An Interview with Hi-School Pharmacy’s Gina Jacobus

…Read Part 1

CT: So workflow is important, but so is flexibility in how you can set it up. What are your next steps now that you’ve got the conversion complete?
Our goal — now that we’ve got everyone converted and we’ve got our new store open — is to, first, step back and take breath. Then we are going to go back and start making tweaks in all the new installs that we’ve been doing within each store. As much as each store stands alone, we still want there to be certain aspects of the software and our operations that are universal and that are controlled in our central office. For example, we still want our stores to be unified in pricing.

After that our next step is to start getting our maintenance medication and our synchronization program started. We will be focusing on what everyone should be doing so that every location is a five-star pharmacy. And our centralized control really does drill down. Some of our pharmacies have even taken the changes that have resulted a little personally. They want to know why they aren’t in control of certain things at the store anymore. It’s important that they understand that we’re not trying to micromanage them, but it is equally important to have consistency and a great customer experience each and every time. 

CT: This sounds like an important area in which you have to manage all this change.
It is. But the store staff understands our focus after we explain the big picture to them. Once they understand why we need more centralized control and how this is going to lead to a better chance for a five star rating or how it’s going to support our need to do more MTM [medication therapy management], then the benefits become clear. So we have as a goal to have more of our pharmacists understand all of the benefits that this new software platform offers. They’re definitely getting more on-board. They are understanding that you can’t run pharmacies the same way you did years ago.

CT: So education is a very important part of the transition. What about some more of the details, the things that pharmacies might not realize they need to anticipate when they are making changes or upgrading their systems?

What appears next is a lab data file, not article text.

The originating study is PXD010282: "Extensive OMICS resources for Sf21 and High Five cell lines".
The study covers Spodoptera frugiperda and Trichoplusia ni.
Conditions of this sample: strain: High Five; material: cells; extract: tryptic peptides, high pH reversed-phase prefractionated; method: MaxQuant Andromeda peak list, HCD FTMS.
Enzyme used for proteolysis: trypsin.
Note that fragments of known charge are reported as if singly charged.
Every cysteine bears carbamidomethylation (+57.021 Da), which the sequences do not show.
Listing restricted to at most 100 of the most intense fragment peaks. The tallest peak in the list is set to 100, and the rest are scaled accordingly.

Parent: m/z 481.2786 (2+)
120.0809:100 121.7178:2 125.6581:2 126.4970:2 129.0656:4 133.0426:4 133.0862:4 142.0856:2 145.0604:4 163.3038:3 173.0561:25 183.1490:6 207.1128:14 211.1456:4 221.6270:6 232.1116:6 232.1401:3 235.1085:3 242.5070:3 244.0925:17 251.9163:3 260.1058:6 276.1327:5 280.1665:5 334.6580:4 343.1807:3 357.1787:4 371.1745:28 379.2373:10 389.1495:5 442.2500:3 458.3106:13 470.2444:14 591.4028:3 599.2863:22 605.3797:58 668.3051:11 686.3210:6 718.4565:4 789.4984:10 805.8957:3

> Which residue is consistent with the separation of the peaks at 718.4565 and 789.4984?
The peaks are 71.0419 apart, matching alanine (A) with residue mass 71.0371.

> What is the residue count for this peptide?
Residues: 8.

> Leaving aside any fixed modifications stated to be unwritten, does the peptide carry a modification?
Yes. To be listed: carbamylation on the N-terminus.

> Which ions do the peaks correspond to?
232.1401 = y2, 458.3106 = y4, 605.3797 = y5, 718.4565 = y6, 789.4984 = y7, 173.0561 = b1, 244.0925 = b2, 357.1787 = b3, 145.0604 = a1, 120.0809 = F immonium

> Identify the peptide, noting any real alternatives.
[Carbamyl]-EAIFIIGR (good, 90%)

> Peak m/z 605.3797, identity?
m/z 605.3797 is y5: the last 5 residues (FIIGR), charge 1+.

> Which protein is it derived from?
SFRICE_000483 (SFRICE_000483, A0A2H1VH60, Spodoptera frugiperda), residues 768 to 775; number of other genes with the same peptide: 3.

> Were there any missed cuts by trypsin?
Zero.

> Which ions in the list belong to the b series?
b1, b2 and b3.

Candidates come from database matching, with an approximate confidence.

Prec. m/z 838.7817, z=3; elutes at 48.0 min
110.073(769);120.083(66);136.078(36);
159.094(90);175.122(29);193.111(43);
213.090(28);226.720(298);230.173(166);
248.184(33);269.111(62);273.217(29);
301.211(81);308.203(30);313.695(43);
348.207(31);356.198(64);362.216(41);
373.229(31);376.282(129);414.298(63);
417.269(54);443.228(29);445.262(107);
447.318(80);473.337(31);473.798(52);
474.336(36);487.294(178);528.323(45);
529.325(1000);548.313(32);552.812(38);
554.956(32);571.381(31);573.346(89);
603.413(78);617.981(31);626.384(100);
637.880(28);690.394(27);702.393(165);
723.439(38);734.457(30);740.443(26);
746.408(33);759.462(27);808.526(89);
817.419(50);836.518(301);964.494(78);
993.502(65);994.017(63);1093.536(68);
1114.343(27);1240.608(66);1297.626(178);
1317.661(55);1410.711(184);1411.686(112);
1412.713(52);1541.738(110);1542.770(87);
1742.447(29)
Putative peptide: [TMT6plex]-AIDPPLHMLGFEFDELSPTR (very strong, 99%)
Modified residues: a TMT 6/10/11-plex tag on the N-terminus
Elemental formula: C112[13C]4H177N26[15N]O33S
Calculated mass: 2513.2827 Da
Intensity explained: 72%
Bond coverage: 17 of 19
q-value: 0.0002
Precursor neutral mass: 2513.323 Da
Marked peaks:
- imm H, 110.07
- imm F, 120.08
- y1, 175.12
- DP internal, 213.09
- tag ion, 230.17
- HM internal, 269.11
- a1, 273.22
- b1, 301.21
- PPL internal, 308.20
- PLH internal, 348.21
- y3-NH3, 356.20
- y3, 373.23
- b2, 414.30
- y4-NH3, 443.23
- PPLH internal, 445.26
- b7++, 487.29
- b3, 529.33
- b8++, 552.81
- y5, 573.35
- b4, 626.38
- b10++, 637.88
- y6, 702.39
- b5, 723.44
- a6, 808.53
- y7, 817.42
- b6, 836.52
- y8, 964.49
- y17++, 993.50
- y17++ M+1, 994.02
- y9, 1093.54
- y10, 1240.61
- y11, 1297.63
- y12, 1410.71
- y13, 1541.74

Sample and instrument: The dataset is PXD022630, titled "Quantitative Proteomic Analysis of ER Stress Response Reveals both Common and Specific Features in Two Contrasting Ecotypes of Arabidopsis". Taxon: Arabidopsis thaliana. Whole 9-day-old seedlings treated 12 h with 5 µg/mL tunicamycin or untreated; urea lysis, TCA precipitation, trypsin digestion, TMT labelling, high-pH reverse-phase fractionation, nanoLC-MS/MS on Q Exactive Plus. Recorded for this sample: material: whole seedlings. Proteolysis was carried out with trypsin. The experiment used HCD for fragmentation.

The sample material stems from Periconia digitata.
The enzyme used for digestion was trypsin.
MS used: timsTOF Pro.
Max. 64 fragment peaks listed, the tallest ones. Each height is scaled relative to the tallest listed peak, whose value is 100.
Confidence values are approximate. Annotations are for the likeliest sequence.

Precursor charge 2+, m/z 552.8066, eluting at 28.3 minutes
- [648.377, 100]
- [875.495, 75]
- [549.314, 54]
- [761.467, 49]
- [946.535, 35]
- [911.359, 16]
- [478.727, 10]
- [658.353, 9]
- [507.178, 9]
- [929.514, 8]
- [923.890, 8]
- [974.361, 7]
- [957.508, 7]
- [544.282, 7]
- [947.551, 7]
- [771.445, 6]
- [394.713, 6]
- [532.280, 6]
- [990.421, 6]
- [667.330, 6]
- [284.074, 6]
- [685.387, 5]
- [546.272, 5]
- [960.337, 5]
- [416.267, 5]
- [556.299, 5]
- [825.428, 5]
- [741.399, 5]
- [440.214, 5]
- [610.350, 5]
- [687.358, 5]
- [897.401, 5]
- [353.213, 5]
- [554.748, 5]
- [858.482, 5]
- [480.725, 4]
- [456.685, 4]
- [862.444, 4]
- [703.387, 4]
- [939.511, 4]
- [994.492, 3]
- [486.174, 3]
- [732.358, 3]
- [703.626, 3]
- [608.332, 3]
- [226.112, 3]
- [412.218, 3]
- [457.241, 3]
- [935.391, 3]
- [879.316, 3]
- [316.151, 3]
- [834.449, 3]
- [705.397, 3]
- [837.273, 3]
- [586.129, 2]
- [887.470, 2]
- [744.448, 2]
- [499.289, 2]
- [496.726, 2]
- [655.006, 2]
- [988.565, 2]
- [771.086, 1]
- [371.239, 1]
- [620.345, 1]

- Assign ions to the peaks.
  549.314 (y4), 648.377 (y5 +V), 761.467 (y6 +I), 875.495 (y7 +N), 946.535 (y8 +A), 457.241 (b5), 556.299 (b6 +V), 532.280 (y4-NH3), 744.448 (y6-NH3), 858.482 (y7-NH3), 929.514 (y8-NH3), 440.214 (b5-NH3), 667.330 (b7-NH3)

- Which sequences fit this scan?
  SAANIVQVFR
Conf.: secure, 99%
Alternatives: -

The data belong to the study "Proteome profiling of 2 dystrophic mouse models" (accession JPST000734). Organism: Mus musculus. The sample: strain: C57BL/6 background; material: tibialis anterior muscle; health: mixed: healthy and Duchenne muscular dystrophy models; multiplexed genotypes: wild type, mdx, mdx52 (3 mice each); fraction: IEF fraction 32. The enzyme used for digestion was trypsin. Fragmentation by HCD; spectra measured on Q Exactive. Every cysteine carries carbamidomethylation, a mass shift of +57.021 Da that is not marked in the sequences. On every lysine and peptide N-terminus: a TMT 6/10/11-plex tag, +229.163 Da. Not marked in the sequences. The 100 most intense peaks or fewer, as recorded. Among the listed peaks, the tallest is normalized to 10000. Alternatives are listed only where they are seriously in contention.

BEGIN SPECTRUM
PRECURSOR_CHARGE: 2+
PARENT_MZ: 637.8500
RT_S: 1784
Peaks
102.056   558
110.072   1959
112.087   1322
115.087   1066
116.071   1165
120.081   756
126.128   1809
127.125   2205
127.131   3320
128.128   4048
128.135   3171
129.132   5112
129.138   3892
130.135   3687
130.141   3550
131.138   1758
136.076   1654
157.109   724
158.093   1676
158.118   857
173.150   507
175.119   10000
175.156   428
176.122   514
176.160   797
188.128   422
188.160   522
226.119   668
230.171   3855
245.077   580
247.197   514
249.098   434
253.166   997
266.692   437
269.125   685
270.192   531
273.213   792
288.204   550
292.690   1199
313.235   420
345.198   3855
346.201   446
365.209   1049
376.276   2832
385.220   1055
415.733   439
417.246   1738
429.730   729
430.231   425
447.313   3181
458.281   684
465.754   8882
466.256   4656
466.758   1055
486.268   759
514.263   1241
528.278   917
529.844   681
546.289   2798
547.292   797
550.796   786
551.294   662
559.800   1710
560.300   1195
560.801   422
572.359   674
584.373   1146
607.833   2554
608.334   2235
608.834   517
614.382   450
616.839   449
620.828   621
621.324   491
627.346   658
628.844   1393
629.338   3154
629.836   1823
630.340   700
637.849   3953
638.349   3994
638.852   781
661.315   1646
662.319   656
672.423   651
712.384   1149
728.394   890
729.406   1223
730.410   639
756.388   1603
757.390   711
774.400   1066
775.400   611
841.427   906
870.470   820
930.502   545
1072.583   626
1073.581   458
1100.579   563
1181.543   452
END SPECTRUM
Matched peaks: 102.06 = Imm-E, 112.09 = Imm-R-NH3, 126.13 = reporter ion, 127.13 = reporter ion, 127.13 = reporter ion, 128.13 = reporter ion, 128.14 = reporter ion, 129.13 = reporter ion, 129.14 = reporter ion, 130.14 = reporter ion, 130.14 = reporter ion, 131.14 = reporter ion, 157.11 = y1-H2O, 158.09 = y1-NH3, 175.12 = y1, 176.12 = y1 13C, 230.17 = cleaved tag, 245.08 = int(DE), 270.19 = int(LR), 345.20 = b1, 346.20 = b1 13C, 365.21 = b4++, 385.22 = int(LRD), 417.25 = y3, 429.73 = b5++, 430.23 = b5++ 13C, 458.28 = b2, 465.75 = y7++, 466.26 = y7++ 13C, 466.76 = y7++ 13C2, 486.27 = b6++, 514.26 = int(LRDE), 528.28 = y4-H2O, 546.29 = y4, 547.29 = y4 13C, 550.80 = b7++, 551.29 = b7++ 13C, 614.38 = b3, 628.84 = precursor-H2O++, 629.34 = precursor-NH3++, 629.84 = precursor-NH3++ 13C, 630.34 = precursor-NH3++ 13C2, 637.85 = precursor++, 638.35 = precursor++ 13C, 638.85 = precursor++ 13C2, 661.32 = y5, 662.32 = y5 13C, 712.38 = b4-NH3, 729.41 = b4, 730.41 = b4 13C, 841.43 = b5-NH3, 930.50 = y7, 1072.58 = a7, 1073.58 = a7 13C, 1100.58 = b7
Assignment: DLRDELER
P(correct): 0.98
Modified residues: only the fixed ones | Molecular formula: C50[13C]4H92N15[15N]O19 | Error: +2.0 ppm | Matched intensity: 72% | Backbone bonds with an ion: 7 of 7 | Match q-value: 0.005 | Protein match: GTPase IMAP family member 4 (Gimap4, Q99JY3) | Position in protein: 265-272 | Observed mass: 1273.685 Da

What’s important is to make sure that you are including the staff who are really using the software every day. We wanted to make sure we had buy-in from owners, but it’s their staff that runs the stores so if we didn’t get them involved, we wouldn’t be successful. Then we had to take into account that we have stores that are three hours away from our HQ, and it’s not reasonable to expect their staff to come to us for training. So we took a couple of different approaches to training.  

First, we took advantage of Webinar-based training. I had to schedule out time for the stores to do those training sessions. Then we had our computer department go out ahead of the installs and change many of the stores’ layouts. We put swing arms on all our monitors so that we could move the stations as needed once we did come in with the install. 

We also staged the rollout in stores that are near each other, which meant we could set up practice sites in one store that was live with the new software and then rotate employees from nearby stores in for training. That was a great way to give staff hands-on experience with people who were already comfortable using the software in our live environment. They get to test the system before they go live on their own.

CT: That sounds like a good strategy.
It worked well. And something else that was huge was that we really did have a good attitude about the conversion. You’re always going to have your people who are wanting to retire anyway, and the thought of bringing in the new system may have encouraged that to be sooner than later, but for the most part we had 98% on board for this. People were happy to get the new system in. They worked really hard and many, many long hours for about the first week or so of the rollout at each store, trying to make sure they were caught up for the next day. I really do have to say that our stores and our teams and everybody just had really good attitudes, which was absolutely critical. Our IT guys really came through for us. During the first two months we did a single store a week. Then for two months we did two stores a week.

CT: It’s such a big task, and as you said, having that positive attitude from the employees and the staff is critical.
The owners and everybody at the leadership level were just super supportive on their side of it as well. They allowed the staff to do overtime and allowed them to come in at different times. There are a lot of big companies that wouldn’t allow that. I’m very proud of our company. It’s very family based still. Everybody knows everybody by name, not by a number, and I just know that if you were a bigger store, that overtime for something like learning a new system is not allowed. You’d just be expected to get up to speed on your own time. They were very flexible in letting us learn and get through these two-week installation cycles at each store. That’s what made our rollout a success. CT